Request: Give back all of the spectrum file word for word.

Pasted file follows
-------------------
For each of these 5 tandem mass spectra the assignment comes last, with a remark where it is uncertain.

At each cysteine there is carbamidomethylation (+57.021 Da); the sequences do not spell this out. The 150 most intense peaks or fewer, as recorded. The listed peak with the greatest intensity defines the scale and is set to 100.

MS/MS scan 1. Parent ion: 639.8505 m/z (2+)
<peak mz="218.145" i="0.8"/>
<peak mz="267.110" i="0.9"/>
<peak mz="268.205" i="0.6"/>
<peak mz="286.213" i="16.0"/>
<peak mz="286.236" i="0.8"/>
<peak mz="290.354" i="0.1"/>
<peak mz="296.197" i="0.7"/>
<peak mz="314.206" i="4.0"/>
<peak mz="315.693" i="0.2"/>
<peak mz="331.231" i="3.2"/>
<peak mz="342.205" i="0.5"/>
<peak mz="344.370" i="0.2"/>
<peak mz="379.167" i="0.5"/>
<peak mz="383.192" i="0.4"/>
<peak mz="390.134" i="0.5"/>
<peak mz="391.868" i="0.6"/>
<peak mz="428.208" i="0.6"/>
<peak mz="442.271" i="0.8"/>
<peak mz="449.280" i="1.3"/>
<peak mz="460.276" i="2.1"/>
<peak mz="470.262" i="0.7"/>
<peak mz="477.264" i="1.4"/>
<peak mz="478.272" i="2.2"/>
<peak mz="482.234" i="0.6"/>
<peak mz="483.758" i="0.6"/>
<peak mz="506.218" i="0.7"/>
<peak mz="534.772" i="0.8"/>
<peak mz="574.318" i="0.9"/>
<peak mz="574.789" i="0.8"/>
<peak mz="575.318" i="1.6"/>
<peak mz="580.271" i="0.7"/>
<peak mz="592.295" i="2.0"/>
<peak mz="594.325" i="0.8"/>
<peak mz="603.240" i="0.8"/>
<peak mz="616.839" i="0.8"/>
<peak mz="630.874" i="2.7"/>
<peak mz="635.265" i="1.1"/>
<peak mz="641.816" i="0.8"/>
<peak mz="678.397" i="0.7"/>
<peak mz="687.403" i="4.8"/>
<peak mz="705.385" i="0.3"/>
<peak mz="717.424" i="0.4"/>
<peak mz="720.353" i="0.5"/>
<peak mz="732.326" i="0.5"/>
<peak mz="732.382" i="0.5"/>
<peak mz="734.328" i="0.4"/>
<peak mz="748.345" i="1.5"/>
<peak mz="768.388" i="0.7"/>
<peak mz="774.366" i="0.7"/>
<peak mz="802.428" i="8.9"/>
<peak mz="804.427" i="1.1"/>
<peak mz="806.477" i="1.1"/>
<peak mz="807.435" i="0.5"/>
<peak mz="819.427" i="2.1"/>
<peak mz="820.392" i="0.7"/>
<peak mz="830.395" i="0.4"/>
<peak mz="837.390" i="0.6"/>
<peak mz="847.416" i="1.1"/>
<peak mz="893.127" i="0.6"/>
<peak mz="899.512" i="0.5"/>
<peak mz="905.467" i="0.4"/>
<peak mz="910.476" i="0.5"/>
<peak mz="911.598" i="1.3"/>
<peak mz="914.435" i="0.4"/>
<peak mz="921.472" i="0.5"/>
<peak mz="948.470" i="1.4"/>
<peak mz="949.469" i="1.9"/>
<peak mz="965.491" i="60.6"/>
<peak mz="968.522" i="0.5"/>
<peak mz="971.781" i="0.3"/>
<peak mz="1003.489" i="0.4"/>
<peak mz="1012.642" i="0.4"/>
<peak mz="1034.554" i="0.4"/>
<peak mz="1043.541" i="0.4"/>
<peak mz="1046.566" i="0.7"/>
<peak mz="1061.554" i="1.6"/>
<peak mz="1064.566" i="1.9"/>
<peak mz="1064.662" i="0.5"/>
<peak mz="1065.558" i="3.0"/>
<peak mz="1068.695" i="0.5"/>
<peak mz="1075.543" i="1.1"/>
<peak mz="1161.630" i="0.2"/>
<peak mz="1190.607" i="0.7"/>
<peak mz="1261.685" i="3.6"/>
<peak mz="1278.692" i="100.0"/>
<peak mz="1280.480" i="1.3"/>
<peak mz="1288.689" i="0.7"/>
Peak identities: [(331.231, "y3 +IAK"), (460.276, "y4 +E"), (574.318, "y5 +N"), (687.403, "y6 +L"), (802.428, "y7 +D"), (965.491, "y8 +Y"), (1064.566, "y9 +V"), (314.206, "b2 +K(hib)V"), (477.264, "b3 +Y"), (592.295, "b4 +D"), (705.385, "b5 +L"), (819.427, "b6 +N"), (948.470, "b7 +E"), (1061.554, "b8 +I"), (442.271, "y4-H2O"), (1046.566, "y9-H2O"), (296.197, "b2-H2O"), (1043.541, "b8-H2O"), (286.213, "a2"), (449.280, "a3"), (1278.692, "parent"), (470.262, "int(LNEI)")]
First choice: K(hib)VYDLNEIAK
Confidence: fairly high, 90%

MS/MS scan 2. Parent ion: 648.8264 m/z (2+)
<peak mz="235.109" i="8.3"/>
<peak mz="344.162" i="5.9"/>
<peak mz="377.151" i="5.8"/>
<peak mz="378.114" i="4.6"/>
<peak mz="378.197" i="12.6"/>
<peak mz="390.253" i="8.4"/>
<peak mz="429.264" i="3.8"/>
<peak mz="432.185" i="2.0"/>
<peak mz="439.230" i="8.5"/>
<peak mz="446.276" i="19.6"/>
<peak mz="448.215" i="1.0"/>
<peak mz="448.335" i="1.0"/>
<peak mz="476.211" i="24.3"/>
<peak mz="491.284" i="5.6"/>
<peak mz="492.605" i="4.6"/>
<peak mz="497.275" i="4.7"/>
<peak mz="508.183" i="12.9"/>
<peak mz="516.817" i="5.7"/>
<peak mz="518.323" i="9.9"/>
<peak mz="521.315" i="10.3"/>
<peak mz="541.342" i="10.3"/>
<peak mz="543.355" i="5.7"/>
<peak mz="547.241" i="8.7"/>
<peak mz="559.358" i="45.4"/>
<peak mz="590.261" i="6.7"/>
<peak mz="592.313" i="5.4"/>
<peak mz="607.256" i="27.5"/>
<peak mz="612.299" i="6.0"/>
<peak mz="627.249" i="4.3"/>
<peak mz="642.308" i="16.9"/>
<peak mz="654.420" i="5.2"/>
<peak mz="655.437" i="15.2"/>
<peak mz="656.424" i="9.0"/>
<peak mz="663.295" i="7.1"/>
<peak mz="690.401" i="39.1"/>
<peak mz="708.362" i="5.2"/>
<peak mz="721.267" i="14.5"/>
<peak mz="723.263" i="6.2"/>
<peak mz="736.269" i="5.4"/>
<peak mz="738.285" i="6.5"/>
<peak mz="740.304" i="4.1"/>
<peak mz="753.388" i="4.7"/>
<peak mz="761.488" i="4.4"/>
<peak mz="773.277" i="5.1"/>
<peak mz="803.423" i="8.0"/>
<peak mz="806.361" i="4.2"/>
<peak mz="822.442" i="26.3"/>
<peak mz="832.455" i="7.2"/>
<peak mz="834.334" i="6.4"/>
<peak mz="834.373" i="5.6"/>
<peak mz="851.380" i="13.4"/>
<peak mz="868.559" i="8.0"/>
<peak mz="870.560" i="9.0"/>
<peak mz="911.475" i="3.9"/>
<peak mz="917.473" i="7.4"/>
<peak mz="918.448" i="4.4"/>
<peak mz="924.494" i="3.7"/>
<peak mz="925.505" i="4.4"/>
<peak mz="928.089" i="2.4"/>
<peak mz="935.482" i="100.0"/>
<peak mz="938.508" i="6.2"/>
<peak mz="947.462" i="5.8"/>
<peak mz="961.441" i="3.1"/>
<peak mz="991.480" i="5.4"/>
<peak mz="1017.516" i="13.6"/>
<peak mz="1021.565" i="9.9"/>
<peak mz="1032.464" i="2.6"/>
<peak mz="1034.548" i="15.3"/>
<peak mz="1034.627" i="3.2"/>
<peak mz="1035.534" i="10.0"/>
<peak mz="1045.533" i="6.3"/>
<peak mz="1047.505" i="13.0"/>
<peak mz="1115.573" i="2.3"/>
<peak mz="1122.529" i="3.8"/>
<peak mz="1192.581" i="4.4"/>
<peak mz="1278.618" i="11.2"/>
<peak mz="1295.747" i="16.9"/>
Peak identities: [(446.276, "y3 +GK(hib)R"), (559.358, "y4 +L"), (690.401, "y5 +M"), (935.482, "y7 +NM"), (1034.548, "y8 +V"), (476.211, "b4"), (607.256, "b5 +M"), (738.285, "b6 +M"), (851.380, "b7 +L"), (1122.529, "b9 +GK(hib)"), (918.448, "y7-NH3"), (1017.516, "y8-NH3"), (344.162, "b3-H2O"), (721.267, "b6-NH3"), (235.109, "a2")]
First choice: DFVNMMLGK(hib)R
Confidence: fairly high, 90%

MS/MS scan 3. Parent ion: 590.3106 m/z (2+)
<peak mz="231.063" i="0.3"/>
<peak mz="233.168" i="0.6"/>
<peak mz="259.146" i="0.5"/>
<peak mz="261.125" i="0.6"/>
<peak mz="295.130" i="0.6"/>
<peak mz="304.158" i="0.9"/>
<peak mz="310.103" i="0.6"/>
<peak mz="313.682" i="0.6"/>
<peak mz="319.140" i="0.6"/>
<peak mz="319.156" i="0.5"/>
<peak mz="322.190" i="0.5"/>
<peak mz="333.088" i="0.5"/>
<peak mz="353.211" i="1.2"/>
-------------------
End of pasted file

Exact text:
For each of these 5 tandem mass spectra the assignment comes last, with a remark where it is uncertain.

At each cysteine there is carbamidomethylation (+57.021 Da); the sequences do not spell this out. The 150 most intense peaks or fewer, as recorded. The listed peak with the greatest intensity defines the scale and is set to 100.

MS/MS scan 1. Parent ion: 639.8505 m/z (2+)
<peak mz="218.145" i="0.8"/>
<peak mz="267.110" i="0.9"/>
<peak mz="268.205" i="0.6"/>
<peak mz="286.213" i="16.0"/>
<peak mz="286.236" i="0.8"/>
<peak mz="290.354" i="0.1"/>
<peak mz="296.197" i="0.7"/>
<peak mz="314.206" i="4.0"/>
<peak mz="315.693" i="0.2"/>
<peak mz="331.231" i="3.2"/>
<peak mz="342.205" i="0.5"/>
<peak mz="344.370" i="0.2"/>
<peak mz="379.167" i="0.5"/>
<peak mz="383.192" i="0.4"/>
<peak mz="390.134" i="0.5"/>
<peak mz="391.868" i="0.6"/>
<peak mz="428.208" i="0.6"/>
<peak mz="442.271" i="0.8"/>
<peak mz="449.280" i="1.3"/>
<peak mz="460.276" i="2.1"/>
<peak mz="470.262" i="0.7"/>
<peak mz="477.264" i="1.4"/>
<peak mz="478.272" i="2.2"/>
<peak mz="482.234" i="0.6"/>
<peak mz="483.758" i="0.6"/>
<peak mz="506.218" i="0.7"/>
<peak mz="534.772" i="0.8"/>
<peak mz="574.318" i="0.9"/>
<peak mz="574.789" i="0.8"/>
<peak mz="575.318" i="1.6"/>
<peak mz="580.271" i="0.7"/>
<peak mz="592.295" i="2.0"/>
<peak mz="594.325" i="0.8"/>
<peak mz="603.240" i="0.8"/>
<peak mz="616.839" i="0.8"/>
<peak mz="630.874" i="2.7"/>
<peak mz="635.265" i="1.1"/>
<peak mz="641.816" i="0.8"/>
<peak mz="678.397" i="0.7"/>
<peak mz="687.403" i="4.8"/>
<peak mz="705.385" i="0.3"/>
<peak mz="717.424" i="0.4"/>
<peak mz="720.353" i="0.5"/>
<peak mz="732.326" i="0.5"/>
<peak mz="732.382" i="0.5"/>
<peak mz="734.328" i="0.4"/>
<peak mz="748.345" i="1.5"/>
<peak mz="768.388" i="0.7"/>
<peak mz="774.366" i="0.7"/>
<peak mz="802.428" i="8.9"/>
<peak mz="804.427" i="1.1"/>
<peak mz="806.477" i="1.1"/>
<peak mz="807.435" i="0.5"/>
<peak mz="819.427" i="2.1"/>
<peak mz="820.392" i="0.7"/>
<peak mz="830.395" i="0.4"/>
<peak mz="837.390" i="0.6"/>
<peak mz="847.416" i="1.1"/>
<peak mz="893.127" i="0.6"/>
<peak mz="899.512" i="0.5"/>
<peak mz="905.467" i="0.4"/>
<peak mz="910.476" i="0.5"/>
<peak mz="911.598" i="1.3"/>
<peak mz="914.435" i="0.4"/>
<peak mz="921.472" i="0.5"/>
<peak mz="948.470" i="1.4"/>
<peak mz="949.469" i="1.9"/>
<peak mz="965.491" i="60.6"/>
<peak mz="968.522" i="0.5"/>
<peak mz="971.781" i="0.3"/>
<peak mz="1003.489" i="0.4"/>
<peak mz="1012.642" i="0.4"/>
<peak mz="1034.554" i="0.4"/>
<peak mz="1043.541" i="0.4"/>
<peak mz="1046.566" i="0.7"/>
<peak mz="1061.554" i="1.6"/>
<peak mz="1064.566" i="1.9"/>
<peak mz="1064.662" i="0.5"/>
<peak mz="1065.558" i="3.0"/>
<peak mz="1068.695" i="0.5"/>
<peak mz="1075.543" i="1.1"/>
<peak mz="1161.630" i="0.2"/>
<peak mz="1190.607" i="0.7"/>
<peak mz="1261.685" i="3.6"/>
<peak mz="1278.692" i="100.0"/>
<peak mz="1280.480" i="1.3"/>
<peak mz="1288.689" i="0.7"/>
Peak identities: [(331.231, "y3 +IAK"), (460.276, "y4 +E"), (574.318, "y5 +N"), (687.403, "y6 +L"), (802.428, "y7 +D"), (965.491, "y8 +Y"), (1064.566, "y9 +V"), (314.206, "b2 +K(hib)V"), (477.264, "b3 +Y"), (592.295, "b4 +D"), (705.385, "b5 +L"), (819.427, "b6 +N"), (948.470, "b7 +E"), (1061.554, "b8 +I"), (442.271, "y4-H2O"), (1046.566, "y9-H2O"), (296.197, "b2-H2O"), (1043.541, "b8-H2O"), (286.213, "a2"), (449.280, "a3"), (1278.692, "parent"), (470.262, "int(LNEI)")]
First choice: K(hib)VYDLNEIAK
Confidence: fairly high, 90%

MS/MS scan 2. Parent ion: 648.8264 m/z (2+)
<peak mz="235.109" i="8.3"/>
<peak mz="344.162" i="5.9"/>
<peak mz="377.151" i="5.8"/>
<peak mz="378.114" i="4.6"/>
<peak mz="378.197" i="12.6"/>
<peak mz="390.253" i="8.4"/>
<peak mz="429.264" i="3.8"/>
<peak mz="432.185" i="2.0"/>
<peak mz="439.230" i="8.5"/>
<peak mz="446.276" i="19.6"/>
<peak mz="448.215" i="1.0"/>
<peak mz="448.335" i="1.0"/>
<peak mz="476.211" i="24.3"/>
<peak mz="491.284" i="5.6"/>
<peak mz="492.605" i="4.6"/>
<peak mz="497.275" i="4.7"/>
<peak mz="508.183" i="12.9"/>
<peak mz="516.817" i="5.7"/>
<peak mz="518.323" i="9.9"/>
<peak mz="521.315" i="10.3"/>
<peak mz="541.342" i="10.3"/>
<peak mz="543.355" i="5.7"/>
<peak mz="547.241" i="8.7"/>
<peak mz="559.358" i="45.4"/>
<peak mz="590.261" i="6.7"/>
<peak mz="592.313" i="5.4"/>
<peak mz="607.256" i="27.5"/>
<peak mz="612.299" i="6.0"/>
<peak mz="627.249" i="4.3"/>
<peak mz="642.308" i="16.9"/>
<peak mz="654.420" i="5.2"/>
<peak mz="655.437" i="15.2"/>
<peak mz="656.424" i="9.0"/>
<peak mz="663.295" i="7.1"/>
<peak mz="690.401" i="39.1"/>
<peak mz="708.362" i="5.2"/>
<peak mz="721.267" i="14.5"/>
<peak mz="723.263" i="6.2"/>
<peak mz="736.269" i="5.4"/>
<peak mz="738.285" i="6.5"/>
<peak mz="740.304" i="4.1"/>
<peak mz="753.388" i="4.7"/>
<peak mz="761.488" i="4.4"/>
<peak mz="773.277" i="5.1"/>
<peak mz="803.423" i="8.0"/>
<peak mz="806.361" i="4.2"/>
<peak mz="822.442" i="26.3"/>
<peak mz="832.455" i="7.2"/>
<peak mz="834.334" i="6.4"/>
<peak mz="834.373" i="5.6"/>
<peak mz="851.380" i="13.4"/>
<peak mz="868.559" i="8.0"/>
<peak mz="870.560" i="9.0"/>
<peak mz="911.475" i="3.9"/>
<peak mz="917.473" i="7.4"/>
<peak mz="918.448" i="4.4"/>
<peak mz="924.494" i="3.7"/>
<peak mz="925.505" i="4.4"/>
<peak mz="928.089" i="2.4"/>
<peak mz="935.482" i="100.0"/>
<peak mz="938.508" i="6.2"/>
<peak mz="947.462" i="5.8"/>
<peak mz="961.441" i="3.1"/>
<peak mz="991.480" i="5.4"/>
<peak mz="1017.516" i="13.6"/>
<peak mz="1021.565" i="9.9"/>
<peak mz="1032.464" i="2.6"/>
<peak mz="1034.548" i="15.3"/>
<peak mz="1034.627" i="3.2"/>
<peak mz="1035.534" i="10.0"/>
<peak mz="1045.533" i="6.3"/>
<peak mz="1047.505" i="13.0"/>
<peak mz="1115.573" i="2.3"/>
<peak mz="1122.529" i="3.8"/>
<peak mz="1192.581" i="4.4"/>
<peak mz="1278.618" i="11.2"/>
<peak mz="1295.747" i="16.9"/>
Peak identities: [(446.276, "y3 +GK(hib)R"), (559.358, "y4 +L"), (690.401, "y5 +M"), (935.482, "y7 +NM"), (1034.548, "y8 +V"), (476.211, "b4"), (607.256, "b5 +M"), (738.285, "b6 +M"), (851.380, "b7 +L"), (1122.529, "b9 +GK(hib)"), (918.448, "y7-NH3"), (1017.516, "y8-NH3"), (344.162, "b3-H2O"), (721.267, "b6-NH3"), (235.109, "a2")]
First choice: DFVNMMLGK(hib)R
Confidence: fairly high, 90%

MS/MS scan 3. Parent ion: 590.3106 m/z (2+)
<peak mz="231.063" i="0.3"/>
<peak mz="233.168" i="0.6"/>
<peak mz="259.146" i="0.5"/>
<peak mz="261.125" i="0.6"/>
<peak mz="295.130" i="0.6"/>
<peak mz="304.158" i="0.9"/>
<peak mz="310.103" i="0.6"/>
<peak mz="313.682" i="0.6"/>
<peak mz="319.140" i="0.6"/>
<peak mz="319.156" i="0.5"/>
<peak mz="322.190" i="0.5"/>
<peak mz="333.088" i="0.5"/>
<peak mz="353.211" i="1.2"/>